On behalf of the Yorkshire & Humber Academic Health Science Network I’m delighted to be sponsoring the Medipex Innovation Awards, which take place next week. Awards events such as these are a vital part of creating a culture of innovation within the NHS, as well as demonstrating to our industry and academic colleagues that the NHS is a system that stands ready to recognise and adopt new innovations that improve patient care.
By coincidence, I’ve got a little bit of experience when it comes to running innovation awards, having created and led the national NHS Innovation Challenge Prizes since 2010. The Challenge Prizes were created largely as a result of the findings of Lord Darzi’s High Quality Care for All review which identified a gap in the recognition and reward for innovators inside the NHS. Innovation Health and Wealth provided further evidence and support when it recognised that recognition and reward for innovation was one of six key barriers to the challenge of adoption and spread in our health care system.
It has been an incredible privilege for me to spend the last six years providing some evidence to support both of those important policy ideas. And of course the challenge prizes aren’t the only game in town, only recently NHS England have launched the NHS Innovation Accelerator which is now providing another high profile route for front line clinicians to be discovered. There has been a lot of learning for me and for the programme, and the most interesting question has certainly been what is more important, the reward or the recognition?
I have to admit that, when designing the first Challenge Prize programme, my expectation was that the reward, in the form of a sizeable cash sum for the host organisation, would be the main lure for applicants. And yet, from that first experience in 2010 all the way up to the present day, award winners have consistently been far more focused on using the power through recognition from the programme to effect change on an even greater level than they could previously achieve. Of course nobody says no to the money either! And winning organisations always put it to good use but, without fail, successful applicants always come back to me with one simple challenge of their own: “thanks very much for recognising my work, now what is it that you can do to help me and my innovation change the world for my patients?”.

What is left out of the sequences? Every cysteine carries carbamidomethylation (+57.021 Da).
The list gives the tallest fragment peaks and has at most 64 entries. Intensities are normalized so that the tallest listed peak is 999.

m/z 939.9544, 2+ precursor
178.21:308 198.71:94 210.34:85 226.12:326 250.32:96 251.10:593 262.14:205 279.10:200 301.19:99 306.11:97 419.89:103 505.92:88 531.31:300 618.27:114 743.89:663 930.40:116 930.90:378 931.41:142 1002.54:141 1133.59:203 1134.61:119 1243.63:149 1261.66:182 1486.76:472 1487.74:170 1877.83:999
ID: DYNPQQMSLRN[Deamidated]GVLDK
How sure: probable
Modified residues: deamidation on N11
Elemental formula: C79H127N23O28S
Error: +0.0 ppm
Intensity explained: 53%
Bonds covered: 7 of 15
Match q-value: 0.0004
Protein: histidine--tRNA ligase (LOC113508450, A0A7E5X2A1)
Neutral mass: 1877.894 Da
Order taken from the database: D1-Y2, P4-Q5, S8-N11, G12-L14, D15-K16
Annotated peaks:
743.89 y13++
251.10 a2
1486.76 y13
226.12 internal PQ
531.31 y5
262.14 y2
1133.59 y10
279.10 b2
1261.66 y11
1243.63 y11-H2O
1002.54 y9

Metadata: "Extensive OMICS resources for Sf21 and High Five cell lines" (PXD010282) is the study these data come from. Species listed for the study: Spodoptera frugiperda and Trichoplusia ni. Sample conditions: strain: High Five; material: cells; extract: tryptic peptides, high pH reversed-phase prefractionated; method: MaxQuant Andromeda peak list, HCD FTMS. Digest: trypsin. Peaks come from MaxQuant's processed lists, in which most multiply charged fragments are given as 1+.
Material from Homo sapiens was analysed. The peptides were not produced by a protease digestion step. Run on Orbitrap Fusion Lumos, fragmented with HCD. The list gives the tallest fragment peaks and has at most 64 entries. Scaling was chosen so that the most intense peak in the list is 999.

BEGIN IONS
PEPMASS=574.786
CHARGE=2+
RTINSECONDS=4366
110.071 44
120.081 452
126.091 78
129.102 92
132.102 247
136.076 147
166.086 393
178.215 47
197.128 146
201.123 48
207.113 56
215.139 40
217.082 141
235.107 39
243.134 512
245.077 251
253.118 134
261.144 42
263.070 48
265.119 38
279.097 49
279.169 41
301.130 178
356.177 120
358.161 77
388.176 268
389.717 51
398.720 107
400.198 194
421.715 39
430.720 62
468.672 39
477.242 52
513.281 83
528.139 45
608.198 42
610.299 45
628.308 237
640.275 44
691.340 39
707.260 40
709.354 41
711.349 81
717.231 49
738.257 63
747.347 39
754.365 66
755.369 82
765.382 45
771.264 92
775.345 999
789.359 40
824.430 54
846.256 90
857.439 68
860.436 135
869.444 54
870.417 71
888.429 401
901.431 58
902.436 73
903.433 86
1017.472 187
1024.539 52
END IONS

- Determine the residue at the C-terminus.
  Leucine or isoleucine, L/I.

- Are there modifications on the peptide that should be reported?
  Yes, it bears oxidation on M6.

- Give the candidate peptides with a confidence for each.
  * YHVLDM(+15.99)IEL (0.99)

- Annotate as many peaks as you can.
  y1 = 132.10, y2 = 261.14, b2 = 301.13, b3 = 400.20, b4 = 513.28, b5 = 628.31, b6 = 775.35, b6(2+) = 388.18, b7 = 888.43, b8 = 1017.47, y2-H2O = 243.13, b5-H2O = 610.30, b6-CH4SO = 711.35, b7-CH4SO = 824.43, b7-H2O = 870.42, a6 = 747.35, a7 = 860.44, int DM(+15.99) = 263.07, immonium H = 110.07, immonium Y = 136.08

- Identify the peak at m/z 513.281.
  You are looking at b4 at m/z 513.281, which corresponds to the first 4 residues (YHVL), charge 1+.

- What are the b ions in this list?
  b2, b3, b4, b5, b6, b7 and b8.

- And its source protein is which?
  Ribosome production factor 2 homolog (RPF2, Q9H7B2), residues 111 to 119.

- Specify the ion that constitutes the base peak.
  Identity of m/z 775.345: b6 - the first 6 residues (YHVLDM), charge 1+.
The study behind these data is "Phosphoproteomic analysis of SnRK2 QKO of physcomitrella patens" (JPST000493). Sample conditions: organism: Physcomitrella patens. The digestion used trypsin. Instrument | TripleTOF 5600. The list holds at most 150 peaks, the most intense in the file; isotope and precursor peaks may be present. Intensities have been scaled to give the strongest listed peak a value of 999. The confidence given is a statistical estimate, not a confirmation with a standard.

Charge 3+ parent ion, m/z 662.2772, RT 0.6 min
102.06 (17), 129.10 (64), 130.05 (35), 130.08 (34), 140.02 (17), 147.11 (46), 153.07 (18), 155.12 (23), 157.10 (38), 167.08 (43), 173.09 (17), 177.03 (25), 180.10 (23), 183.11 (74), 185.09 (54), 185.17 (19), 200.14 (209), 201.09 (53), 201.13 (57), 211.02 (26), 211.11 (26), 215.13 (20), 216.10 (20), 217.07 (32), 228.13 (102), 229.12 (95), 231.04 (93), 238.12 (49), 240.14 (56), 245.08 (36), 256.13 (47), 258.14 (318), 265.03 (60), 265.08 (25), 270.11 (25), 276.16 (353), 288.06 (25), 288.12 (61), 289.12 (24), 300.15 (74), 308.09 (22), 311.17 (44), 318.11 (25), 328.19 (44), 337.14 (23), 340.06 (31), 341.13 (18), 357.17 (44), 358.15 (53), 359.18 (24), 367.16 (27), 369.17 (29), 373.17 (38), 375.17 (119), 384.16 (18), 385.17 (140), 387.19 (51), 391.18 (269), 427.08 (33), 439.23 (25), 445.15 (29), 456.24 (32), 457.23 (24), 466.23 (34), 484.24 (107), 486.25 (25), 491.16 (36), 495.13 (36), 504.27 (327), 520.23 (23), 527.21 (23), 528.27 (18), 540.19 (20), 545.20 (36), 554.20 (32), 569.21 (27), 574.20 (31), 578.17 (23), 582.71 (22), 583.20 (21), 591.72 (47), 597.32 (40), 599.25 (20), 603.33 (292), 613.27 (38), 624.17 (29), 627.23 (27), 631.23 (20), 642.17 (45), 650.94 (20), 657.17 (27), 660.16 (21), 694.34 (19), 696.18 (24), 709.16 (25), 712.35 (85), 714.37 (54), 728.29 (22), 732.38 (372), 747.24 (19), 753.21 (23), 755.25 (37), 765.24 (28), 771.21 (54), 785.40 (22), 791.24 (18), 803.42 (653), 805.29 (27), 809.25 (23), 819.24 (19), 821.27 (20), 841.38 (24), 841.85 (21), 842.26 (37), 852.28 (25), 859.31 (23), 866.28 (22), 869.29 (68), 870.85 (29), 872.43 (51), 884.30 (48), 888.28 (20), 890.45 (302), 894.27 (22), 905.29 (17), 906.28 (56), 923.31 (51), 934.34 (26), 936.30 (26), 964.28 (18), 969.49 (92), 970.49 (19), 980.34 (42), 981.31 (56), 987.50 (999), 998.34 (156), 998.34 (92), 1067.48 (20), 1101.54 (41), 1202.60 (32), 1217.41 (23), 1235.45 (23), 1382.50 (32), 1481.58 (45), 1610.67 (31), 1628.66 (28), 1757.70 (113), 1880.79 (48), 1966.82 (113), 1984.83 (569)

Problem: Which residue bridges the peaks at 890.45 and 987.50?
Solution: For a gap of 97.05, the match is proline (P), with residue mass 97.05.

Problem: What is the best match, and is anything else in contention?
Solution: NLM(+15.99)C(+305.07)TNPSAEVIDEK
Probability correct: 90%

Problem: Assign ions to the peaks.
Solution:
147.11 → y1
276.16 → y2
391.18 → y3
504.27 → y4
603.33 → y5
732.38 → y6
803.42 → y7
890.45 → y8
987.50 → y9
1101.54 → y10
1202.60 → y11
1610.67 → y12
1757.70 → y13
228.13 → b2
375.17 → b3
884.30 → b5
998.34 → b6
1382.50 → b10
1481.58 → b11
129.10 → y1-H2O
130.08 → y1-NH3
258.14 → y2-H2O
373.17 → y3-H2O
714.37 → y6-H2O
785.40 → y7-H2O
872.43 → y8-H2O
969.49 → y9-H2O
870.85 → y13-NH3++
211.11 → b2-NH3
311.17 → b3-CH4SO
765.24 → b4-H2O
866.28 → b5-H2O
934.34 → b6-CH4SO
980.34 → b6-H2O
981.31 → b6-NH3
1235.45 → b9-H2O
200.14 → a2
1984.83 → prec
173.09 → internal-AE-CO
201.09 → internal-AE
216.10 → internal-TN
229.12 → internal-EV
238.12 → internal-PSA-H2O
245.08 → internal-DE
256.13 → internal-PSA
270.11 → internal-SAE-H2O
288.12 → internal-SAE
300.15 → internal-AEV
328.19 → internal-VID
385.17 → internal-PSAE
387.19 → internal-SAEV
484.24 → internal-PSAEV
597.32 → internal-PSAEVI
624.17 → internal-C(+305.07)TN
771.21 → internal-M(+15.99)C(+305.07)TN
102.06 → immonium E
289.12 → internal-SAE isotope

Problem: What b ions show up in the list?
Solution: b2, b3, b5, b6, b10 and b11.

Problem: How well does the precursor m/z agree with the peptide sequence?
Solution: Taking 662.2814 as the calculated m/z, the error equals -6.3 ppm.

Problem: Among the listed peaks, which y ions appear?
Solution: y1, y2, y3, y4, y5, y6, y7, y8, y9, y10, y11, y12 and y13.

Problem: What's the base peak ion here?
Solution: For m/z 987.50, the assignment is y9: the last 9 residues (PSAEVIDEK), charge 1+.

And that is a challenge that the system should relish. A poor outcome would be to go through all the trouble and expense of recognising transformational members of staff, but then do nothing with them once the ceremony is over. Awards such as these have to be viewed as the start of a relationship and we should produce them with a developmental end in mind. One of the main reasons that the AHSN sponsors these Medipex awards is that together we are best equipped to support the winners as they look to gain greater traction for their ideas in a complex health system. It is the same reason why we are heavily involved in the national NHS Innovation Accelerator and other similar programmes.
Innovation is everyone’s business. But we don’t always provide the routes through which those with passion and creativity can engage and find support for their ideas. Award events such as the Medipex Awards are one of the best ways of identifying the talent that will be required to transform health care delivery for future generations. I hope all health care leaders in our region will encourage their staff to enter. This award scheme, plus others such as the NHS Innovation Accelerator and the NHS Innovation Challenge Prizes, can be the start of a very exciting journey for staff and organisations. Please spread the word.’